"I always have this idea that [a collection] has to look vaguely wrong to feel right," Hedi Slimane tells Yahoo Style in an exclusive interview today. The Saint Laurent designer, who does precious few press sit-downs, has candid things to say about meeting Yves Saint Laurent ("Yves was really shy, and I was way younger and quite impressed by his elegance, aura and kindness") and the rebranding he brought about for his debut. "The first week ... I designed a completely new concept for the Saint Laurent stores," he says, "a concept I keep fine-tuning according to the evolution of the house and my perception of the moment." Slimane feels that fashion needs to keep up with the times — as he puts it, "The fashion industry has not caught up to the current pace of social media."
When he began at Saint Laurent after a short hiatus from fashion, Slimane acknowledges that he initially caught some flak in the press for appearing reclusive: "Some of the reactions were probably in response to me appearing remote or 'not accessible,'" he concedes, "and I completely understand. However, I wouldn’t pretend to be someone I am not ... Remote and in a quiet environment is closer to my nature."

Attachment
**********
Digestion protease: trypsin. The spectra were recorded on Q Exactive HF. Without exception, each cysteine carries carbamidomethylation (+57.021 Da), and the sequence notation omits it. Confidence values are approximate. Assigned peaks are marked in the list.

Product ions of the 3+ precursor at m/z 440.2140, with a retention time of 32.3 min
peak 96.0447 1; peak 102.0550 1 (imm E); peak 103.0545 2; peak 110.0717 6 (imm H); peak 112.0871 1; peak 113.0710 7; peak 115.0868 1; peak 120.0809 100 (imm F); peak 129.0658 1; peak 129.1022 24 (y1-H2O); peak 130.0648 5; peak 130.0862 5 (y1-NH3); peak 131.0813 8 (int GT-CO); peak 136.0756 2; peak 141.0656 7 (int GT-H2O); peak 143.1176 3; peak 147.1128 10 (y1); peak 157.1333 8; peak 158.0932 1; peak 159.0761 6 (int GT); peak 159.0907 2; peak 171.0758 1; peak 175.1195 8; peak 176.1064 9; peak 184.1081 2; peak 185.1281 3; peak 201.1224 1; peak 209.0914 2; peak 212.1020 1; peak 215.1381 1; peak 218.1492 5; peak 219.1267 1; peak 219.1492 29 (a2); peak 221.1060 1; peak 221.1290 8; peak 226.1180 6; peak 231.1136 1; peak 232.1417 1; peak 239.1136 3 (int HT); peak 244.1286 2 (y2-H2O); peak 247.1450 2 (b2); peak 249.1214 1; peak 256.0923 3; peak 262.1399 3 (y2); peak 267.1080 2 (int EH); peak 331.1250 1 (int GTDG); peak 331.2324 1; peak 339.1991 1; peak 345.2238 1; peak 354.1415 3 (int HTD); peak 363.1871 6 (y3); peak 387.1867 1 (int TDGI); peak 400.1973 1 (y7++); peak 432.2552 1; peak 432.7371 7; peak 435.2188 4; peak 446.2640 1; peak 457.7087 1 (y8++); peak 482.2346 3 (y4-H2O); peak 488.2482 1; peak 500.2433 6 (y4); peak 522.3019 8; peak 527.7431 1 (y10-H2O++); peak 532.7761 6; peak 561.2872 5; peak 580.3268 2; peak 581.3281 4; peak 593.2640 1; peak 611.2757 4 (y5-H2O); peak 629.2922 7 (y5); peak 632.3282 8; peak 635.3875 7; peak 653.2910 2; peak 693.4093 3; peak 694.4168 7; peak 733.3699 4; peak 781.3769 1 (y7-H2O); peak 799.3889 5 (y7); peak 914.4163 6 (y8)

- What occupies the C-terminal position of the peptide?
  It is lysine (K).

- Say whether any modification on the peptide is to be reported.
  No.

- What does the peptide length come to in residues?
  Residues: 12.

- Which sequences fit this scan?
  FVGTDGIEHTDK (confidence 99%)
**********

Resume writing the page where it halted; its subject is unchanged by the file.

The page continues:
He also gives a glimpse into his love of skinny silhouettes: the same ones that, when he worked at Dior Homme, inspired Karl Lagerfeld to go on a diet. He recalls that as a teenager (yes, that's teenage Hedi above), "I was precisely just like any of these guys I photograph, or that walk my shows ... Many in high school, or in my family, were attempting to make me feel I was half a man because I was lean, and not an athletic build. They were bullying me for some time, so that I might feel uncomfortable with myself, insinuating skinny was 'queer.' There was certainly something homophobic and [derogatory] about those remarks." To cope, he looked to rock-star heroes like David Bowie and Keith Richards. "They looked the same and I wanted to do everything to be like them, and not hide myself in baggy clothes to avoid negative comments," he says. And it was on the scaffolding of those teenage insecurities, it seems, that an empire of 27-inch-waist skinny jeans was built.